5. "What do I use for very low level survivors? They can't move and/or can't follow directions. So, I move them. At least I'm doing something."

Nothing else stops the plague so we're sticking with leeches. (The difference is that leeches may actually do harm. NDT does not do harm except in the sense that it leeches (!) $$ that could be better spent elsewhere.) 

Remember: There are only two kinds of true paralysis after stroke: Spastic and flaccid. Most survivors can move. Many, however are told not to move on their own because its bad movement, and will cause more bad movement. And who suggested bad movement will cause more bad movement (which is not true)? Bobath! Bobath called the movement after stroke "pathological" and insisted it be suppressed.  To quote Bobath's book, Adult Hemiplegia: The aim of treatment should be to inhibit the patient's abnormal patterns of movement because we cannot superimpose normal on abnormal movements. Let's say that a therapist was able to do this during treatment. Does the survivor not move the rest of the time for fear of abnormal movement?

Later... The movements the patient performs with or without the therapist help should not be done with undue effort. 

Tuesday, January 1, 2013

The problem with Botox

When it comes to spasticity reduction, Botox is the 600 pound gorilla. It is the Oracle. If Oz was the world of spasticity, Botox would be its Wizard. Allergan, the company that makes Botox dictates the conversation. Why? Cold hard cash. Allergan made significantly more than $1 billion in the third quarter of 2012 alone.

Keep in mind that Allergan makes other drugs besides Botox. And spasticity isn't the main reason Botox makes 'em money.  The main reason Botox makes money is because of its wrinkle reduction qualities. Bottom line: they have plenty of cash. And they use that cash to influence opinion. This is inevitable, but also unfortunate. The influence that can be bought chips away at a discussion of other possibilities.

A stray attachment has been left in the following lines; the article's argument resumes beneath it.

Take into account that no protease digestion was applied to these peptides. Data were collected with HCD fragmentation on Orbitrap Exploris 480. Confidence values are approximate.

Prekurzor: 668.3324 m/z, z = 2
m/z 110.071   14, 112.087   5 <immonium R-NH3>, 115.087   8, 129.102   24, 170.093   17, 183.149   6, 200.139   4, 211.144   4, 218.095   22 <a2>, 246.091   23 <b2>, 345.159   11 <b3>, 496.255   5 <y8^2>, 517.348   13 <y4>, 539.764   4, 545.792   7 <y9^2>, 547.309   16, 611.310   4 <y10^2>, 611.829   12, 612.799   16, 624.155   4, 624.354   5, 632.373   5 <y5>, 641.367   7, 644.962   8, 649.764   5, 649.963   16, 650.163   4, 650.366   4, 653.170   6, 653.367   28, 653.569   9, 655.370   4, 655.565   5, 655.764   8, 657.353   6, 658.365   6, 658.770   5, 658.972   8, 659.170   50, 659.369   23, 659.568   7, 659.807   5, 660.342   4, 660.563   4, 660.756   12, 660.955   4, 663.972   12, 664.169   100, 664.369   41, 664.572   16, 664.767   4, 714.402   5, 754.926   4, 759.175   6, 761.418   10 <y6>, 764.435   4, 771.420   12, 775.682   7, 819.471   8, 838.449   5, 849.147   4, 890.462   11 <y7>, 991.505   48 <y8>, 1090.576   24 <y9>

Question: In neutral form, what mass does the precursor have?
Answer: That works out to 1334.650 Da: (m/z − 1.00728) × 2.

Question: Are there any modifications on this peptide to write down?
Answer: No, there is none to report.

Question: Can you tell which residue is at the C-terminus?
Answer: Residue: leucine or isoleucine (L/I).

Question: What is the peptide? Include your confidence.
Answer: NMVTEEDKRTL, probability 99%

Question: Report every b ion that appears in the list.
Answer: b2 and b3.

What are the other possibilities?

Phenol blocks. In the book "Spasticity: Diagnosis and Management" phenol blocks are called: a "Dying Art" That Merits Revival.
Why does it merit revival? Phenol blocks do pretty much the same thing as Botox for spasticity. But it costs less. Much, much less. This is something you should discuss with your doctor. It may be true that Botox is the best option. But it may save you some money to ask about phenol blocks. How much money is saved?

For muscles in the arm/hand, this is one estimate...
Botox: $1014.84
Phenol: $7.85

Another thing about Botox. For a long time the suggestion by Allergan was that Botox should be administered, and that's it. Botox provided a "vacation" from spasticity. They are in the business of selling drugs, not in the business of reduction of spasticity in any sort of permanent way. Remember, Botox does not cure spasticity. Phenol blocks are the same. All Botox and phenol blocks do is provide a window of opportunity to to regain executive (brain) control over spastic muscles. A classic example is of somebody that cannot open their hand. Spasticity in the muscles to close the hand is so strong that they can't open the hand. Botox or a phenol block is used to weaken the muscles that close the hand. This "unmasks" the movement that was always there: Hand opening. Now the hand can open because it's not fighting the spastic muscles that are trying to close the hand. But instead of treating this as a vacation, the person works hard to get the brain re-involved in all the muscles. (Allergan has changed its tune about this with prompting by me and others. They now say: administer Botox and then get therapy.)

During the "vacation" block provide hard work can help permanently reduce spasticity. 

Otherwise, it's just a vacation.